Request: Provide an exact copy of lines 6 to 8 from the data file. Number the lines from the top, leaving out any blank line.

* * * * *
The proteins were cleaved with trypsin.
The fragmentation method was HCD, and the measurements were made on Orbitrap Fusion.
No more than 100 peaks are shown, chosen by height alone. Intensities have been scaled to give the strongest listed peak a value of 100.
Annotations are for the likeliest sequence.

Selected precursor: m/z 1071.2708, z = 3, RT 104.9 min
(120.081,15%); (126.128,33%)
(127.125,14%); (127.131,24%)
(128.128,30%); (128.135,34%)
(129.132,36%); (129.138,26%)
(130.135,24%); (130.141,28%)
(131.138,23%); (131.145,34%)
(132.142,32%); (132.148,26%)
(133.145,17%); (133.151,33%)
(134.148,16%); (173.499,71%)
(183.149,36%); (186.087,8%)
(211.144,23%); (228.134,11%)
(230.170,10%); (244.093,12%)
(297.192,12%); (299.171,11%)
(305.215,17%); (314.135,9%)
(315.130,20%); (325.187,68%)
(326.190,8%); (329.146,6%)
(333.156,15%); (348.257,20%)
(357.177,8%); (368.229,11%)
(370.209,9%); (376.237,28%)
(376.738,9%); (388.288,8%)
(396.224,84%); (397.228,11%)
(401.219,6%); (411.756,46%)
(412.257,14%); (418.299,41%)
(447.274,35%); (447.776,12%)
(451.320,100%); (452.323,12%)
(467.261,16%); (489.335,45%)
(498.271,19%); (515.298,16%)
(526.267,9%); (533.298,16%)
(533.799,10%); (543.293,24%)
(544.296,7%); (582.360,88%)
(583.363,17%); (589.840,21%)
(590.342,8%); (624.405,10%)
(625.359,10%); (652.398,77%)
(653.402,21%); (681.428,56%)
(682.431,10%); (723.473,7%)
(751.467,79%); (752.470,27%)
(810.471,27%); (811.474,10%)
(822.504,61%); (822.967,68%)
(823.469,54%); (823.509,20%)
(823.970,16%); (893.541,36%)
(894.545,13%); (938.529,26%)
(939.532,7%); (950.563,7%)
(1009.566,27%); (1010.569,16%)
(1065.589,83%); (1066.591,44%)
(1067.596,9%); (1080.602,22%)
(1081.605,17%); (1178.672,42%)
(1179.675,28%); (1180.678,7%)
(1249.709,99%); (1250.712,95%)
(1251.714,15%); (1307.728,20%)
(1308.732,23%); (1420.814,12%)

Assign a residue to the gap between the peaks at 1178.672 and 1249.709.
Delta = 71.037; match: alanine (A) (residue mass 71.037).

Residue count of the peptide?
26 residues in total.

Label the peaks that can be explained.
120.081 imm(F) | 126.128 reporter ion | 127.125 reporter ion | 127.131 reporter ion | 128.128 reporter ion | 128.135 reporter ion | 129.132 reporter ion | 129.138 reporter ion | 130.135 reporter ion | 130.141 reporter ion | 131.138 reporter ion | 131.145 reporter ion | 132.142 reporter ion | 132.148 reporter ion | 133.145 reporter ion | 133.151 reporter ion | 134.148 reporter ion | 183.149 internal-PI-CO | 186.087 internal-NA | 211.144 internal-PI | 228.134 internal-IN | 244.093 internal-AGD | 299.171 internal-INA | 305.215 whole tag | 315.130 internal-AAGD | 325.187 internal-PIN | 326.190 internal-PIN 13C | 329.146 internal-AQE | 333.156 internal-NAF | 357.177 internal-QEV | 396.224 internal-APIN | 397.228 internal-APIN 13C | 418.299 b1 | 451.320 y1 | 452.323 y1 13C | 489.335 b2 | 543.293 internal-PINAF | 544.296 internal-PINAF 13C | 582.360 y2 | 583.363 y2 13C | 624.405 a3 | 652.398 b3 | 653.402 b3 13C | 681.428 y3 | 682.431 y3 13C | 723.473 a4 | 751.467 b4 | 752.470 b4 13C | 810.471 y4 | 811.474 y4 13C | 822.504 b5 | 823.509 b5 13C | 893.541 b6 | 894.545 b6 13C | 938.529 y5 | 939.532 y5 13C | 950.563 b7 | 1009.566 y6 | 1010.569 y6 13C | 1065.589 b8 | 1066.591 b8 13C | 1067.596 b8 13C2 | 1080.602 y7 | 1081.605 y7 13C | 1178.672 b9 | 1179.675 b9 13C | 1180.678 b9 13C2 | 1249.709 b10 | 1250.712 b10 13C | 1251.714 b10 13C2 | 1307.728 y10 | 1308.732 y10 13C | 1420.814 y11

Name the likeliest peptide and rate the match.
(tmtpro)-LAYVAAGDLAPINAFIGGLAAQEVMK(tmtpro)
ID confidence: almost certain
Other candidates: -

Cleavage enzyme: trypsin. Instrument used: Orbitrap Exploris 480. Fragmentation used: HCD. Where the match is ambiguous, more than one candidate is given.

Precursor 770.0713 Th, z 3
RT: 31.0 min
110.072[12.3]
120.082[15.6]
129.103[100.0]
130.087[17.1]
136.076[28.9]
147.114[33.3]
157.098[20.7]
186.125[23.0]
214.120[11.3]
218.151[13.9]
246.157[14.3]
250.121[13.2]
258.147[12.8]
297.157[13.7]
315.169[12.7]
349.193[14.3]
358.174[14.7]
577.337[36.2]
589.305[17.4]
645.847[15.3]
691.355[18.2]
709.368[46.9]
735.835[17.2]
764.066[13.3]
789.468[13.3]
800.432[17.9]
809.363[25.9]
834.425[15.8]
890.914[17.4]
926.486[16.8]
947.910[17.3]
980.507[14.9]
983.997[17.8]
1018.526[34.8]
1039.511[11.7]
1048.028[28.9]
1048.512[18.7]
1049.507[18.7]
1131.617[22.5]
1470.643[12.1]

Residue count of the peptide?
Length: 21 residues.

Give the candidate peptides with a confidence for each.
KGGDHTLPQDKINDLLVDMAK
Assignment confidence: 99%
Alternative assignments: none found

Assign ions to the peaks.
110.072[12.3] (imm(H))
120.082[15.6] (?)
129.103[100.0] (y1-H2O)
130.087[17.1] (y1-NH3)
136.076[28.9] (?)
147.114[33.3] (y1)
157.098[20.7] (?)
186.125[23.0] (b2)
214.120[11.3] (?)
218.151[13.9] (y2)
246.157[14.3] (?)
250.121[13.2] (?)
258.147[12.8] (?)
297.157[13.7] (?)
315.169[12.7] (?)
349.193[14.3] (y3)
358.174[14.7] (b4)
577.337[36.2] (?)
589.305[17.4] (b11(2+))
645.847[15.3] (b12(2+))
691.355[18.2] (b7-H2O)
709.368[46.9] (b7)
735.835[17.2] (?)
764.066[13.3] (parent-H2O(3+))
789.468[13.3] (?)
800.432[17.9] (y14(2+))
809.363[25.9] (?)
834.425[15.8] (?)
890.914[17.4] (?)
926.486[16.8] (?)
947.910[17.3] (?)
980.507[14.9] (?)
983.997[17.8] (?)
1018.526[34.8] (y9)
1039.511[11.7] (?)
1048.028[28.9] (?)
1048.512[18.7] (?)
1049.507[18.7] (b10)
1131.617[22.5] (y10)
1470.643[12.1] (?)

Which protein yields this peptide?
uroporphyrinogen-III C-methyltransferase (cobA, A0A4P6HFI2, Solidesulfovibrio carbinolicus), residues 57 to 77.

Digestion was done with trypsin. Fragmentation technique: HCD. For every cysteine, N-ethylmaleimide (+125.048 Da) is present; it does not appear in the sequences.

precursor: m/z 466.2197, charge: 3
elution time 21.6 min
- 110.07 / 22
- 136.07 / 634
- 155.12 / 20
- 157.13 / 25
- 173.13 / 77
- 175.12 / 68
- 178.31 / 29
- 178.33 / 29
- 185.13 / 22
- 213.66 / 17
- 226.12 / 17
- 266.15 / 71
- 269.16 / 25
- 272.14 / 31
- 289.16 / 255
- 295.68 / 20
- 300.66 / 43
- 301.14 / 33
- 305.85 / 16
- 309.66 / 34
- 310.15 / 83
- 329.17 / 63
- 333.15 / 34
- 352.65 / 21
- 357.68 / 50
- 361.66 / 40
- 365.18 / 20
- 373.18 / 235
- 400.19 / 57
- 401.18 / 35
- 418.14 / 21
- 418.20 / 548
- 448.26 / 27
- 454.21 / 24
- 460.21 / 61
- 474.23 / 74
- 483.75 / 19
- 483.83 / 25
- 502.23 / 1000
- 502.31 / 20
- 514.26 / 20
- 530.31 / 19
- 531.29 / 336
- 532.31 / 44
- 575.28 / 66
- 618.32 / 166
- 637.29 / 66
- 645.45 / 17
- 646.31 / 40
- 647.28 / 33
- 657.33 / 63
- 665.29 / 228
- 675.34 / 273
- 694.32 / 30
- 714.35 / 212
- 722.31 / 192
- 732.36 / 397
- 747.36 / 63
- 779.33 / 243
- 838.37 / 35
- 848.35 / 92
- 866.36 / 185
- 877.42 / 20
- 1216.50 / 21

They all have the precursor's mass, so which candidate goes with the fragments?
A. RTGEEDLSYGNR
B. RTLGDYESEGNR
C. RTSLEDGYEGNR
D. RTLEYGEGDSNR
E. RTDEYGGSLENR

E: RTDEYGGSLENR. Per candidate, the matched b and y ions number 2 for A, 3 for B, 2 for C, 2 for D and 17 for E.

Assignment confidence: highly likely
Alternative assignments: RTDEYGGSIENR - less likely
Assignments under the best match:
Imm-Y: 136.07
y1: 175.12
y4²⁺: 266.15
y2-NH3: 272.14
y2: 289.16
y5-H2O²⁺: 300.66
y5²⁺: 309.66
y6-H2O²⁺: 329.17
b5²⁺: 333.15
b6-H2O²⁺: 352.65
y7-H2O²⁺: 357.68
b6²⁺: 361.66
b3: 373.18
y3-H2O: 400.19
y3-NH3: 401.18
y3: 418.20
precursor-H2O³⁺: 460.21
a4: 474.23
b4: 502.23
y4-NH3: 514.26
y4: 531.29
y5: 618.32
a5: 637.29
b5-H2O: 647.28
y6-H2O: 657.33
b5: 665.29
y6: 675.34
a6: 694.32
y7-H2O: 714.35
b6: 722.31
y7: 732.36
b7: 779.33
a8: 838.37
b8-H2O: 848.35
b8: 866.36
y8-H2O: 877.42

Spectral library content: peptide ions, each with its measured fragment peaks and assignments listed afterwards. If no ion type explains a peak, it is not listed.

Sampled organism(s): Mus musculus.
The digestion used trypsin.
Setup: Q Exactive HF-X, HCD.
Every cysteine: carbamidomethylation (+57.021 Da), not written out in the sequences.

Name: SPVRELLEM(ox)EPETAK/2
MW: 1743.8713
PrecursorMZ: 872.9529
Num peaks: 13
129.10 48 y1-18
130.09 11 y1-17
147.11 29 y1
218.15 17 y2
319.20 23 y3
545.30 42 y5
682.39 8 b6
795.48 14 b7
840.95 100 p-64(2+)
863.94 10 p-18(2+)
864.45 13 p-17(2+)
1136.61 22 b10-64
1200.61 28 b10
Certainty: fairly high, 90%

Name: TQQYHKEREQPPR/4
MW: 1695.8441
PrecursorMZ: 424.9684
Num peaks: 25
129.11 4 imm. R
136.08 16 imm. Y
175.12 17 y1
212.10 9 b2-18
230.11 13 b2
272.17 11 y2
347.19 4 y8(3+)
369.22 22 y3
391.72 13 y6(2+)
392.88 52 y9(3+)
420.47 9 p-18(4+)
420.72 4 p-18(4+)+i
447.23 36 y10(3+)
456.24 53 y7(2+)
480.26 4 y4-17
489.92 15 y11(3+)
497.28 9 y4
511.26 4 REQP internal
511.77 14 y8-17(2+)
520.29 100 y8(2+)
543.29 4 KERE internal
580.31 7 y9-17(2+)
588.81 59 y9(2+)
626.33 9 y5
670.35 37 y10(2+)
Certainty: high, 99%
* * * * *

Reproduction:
(120.081,15%); (126.128,33%)
(127.125,14%); (127.131,24%)
(128.128,30%); (128.135,34%)